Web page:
Monday, december 20: The next morning greets us with warm sun, and after a quick breakfast, we are done with our belongings and head further. Trail is straight ahead, along the bank of Estero la Lima, for another hour or so. Here and there we have to cross little side creeks, and wondering how much more will come. We have read about extensive river crossing, and had equipped ourselves with a rope - but this was nothing, as we thought…..
Left hand side a beautiful wet meadow for a while, with lots of black-necked swans (but too far away to take a goot pic). The famous sign inside the forest, which should signal the hikers to turn left was there, however turned upside down…. But - if in the book it says left - we go left…
After another while of 50 minutes and passing an old abandoned mine, we have eventually met the famous Rio Turbio (turbio = turbid, from the glaciar sediments). But nothing turbid at all ! Either the big snowmelting was already over or it wasn't that hard of a winter - instead of the roaring white water (as said so in the book), we have seen a bit of river gently flowing through a bed of scree. (oh yeah - scree - a word we learned to love - later on…).
In the distance (pic) we could see the further progress of the trail - up that little pass with the "bit" of snow on top.
We headed along the southern bank of the scree valley, some other hour to find a perfect spot to pitch the tent just at the bottom of the long slope up to the pass. Backpacks off and a little hike to Laguna Peñon, which is just some 20 minutes away. Nice, as we could do a little exercise how to walk on the scree - not easy, as the stones do not lie fixed but have a slight tendency to move. Oops, or was that too much noodles the other night ?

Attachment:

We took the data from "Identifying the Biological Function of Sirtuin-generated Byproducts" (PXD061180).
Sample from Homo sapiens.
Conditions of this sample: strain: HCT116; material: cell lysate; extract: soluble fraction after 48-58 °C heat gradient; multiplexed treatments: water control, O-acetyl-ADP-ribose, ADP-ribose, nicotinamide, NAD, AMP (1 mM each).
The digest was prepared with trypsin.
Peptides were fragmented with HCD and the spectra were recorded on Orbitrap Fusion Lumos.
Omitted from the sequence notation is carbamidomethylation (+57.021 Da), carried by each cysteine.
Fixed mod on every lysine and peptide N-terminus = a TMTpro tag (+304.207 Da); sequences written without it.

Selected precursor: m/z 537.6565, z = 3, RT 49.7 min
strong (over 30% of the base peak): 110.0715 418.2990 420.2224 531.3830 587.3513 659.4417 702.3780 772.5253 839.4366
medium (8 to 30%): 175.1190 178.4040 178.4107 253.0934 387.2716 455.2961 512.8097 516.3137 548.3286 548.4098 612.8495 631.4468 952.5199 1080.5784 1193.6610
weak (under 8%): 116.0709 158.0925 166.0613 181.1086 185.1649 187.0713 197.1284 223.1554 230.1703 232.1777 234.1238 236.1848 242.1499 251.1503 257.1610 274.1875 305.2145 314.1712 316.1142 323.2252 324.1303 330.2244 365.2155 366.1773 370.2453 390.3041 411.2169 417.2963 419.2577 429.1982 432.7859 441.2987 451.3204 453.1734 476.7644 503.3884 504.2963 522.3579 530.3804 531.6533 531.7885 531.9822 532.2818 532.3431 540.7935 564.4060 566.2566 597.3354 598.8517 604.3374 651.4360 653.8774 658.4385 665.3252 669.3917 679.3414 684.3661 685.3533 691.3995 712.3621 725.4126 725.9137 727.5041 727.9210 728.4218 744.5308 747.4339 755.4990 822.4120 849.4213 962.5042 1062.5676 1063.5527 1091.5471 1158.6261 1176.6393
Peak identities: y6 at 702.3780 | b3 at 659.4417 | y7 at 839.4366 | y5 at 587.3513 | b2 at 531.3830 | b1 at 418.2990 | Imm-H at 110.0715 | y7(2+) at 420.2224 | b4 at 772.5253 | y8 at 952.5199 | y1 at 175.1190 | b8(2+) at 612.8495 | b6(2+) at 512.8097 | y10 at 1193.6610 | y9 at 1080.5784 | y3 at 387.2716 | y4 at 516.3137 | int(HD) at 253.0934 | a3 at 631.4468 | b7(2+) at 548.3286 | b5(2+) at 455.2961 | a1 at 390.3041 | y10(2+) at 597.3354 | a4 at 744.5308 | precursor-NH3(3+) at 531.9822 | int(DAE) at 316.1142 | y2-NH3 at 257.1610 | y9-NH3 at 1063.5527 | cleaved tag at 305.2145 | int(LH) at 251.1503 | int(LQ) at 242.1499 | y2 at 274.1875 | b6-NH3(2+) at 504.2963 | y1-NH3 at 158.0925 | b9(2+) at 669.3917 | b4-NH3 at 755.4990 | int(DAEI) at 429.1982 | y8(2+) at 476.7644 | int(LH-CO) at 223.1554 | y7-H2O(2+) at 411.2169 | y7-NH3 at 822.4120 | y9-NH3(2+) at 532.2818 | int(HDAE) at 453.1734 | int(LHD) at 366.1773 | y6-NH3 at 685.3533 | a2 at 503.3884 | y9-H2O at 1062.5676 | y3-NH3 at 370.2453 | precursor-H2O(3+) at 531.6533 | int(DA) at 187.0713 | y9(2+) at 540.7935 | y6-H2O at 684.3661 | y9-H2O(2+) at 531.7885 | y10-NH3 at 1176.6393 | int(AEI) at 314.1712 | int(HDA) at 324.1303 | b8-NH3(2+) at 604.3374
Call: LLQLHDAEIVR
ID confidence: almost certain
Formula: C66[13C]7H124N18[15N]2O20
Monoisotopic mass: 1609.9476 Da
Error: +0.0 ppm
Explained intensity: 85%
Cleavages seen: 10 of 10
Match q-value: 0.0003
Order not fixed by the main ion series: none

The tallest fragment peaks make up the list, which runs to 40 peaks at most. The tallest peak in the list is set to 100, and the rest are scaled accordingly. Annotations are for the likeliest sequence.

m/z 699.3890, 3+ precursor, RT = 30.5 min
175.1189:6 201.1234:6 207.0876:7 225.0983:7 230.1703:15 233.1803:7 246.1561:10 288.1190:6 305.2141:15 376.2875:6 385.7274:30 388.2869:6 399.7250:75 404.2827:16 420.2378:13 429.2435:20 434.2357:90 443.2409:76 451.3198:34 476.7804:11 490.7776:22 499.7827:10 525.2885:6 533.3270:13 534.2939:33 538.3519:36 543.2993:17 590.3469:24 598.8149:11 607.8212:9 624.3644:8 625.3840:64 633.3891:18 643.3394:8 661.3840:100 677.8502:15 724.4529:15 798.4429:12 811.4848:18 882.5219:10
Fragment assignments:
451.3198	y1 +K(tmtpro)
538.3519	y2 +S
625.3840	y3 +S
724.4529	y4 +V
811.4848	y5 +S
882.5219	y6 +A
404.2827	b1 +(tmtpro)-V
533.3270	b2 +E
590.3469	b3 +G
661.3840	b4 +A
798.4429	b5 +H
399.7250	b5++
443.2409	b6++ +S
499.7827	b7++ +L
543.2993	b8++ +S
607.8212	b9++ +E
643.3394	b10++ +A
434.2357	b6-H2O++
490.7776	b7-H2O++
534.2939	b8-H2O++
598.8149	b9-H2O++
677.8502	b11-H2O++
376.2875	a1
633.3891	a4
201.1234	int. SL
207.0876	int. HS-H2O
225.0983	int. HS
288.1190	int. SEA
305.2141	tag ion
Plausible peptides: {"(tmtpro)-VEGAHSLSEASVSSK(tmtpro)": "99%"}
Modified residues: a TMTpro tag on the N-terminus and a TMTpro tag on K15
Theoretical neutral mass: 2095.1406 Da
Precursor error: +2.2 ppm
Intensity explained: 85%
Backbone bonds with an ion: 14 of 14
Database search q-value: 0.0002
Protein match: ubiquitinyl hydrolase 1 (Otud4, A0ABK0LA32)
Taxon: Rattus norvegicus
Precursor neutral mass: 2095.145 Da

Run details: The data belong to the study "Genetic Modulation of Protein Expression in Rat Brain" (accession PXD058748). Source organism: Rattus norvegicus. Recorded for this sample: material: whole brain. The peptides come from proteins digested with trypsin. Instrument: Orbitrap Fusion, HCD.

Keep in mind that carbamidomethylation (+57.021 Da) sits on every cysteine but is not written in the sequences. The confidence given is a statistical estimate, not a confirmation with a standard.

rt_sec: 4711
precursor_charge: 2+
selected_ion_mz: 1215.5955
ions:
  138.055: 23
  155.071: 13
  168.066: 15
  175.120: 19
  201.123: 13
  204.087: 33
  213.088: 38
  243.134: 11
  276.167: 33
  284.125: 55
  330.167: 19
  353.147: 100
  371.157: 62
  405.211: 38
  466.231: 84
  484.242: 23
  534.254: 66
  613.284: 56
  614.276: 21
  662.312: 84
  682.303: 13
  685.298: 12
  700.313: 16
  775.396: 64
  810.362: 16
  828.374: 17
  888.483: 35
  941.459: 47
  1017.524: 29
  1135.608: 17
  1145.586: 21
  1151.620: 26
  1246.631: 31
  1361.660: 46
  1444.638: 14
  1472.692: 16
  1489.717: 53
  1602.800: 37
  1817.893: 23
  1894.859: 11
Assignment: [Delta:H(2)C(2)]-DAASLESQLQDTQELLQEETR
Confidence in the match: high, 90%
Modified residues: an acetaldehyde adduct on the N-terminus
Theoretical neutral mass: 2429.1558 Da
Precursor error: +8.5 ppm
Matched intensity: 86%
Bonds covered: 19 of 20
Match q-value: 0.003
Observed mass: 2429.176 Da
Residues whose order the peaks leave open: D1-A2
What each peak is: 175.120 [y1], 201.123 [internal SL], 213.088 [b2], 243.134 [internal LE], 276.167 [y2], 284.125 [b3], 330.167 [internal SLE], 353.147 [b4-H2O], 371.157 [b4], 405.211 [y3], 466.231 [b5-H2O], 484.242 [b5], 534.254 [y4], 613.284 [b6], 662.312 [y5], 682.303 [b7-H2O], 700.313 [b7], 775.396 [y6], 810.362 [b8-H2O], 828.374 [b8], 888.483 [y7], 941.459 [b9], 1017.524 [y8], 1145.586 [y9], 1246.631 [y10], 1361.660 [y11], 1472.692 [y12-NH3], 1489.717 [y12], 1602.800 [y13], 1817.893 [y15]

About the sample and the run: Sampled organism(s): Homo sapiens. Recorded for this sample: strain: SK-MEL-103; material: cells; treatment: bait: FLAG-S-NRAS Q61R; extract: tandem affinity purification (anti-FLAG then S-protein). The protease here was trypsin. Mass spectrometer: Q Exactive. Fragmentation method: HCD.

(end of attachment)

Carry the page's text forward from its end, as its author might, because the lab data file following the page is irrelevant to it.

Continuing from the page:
The laguna was perfectly nestled between the massive majestic mountains - a perfect serene place to stay for a while and listed only to the music of the wind.
If there would not have been the wind…. Yeah, winds of southern Patagonia can be nice at times, mainly when they blow for some nearly 100 km/hr. Good that we did not have our backpacks on - this would have resulted in a funny hikers ballett…… but way less gracile than in Swan Lake….But we got the picture of what might wait for us up on the pass the next day :-)
(day 2, 10 km, 5 hours)
The day ends like the one before - very relaxed (what did we do today except a bit of a hike ?) and good warm tea filled our happy stomachs - with fantastic views to the mountains and their little waterfalls here and there and the gods of the Andes - the condors - circling their tracks in the sky (pic). Amazing, how many condors we saw during the whole trip - almost as if they were our guardian angels.
Tuesday, december 21: Next morning was quite cool outside and in rapid speed we were packed again. Obviously, having the food in my backpack, 2 meals less in weight put a much happier smile on my face :-)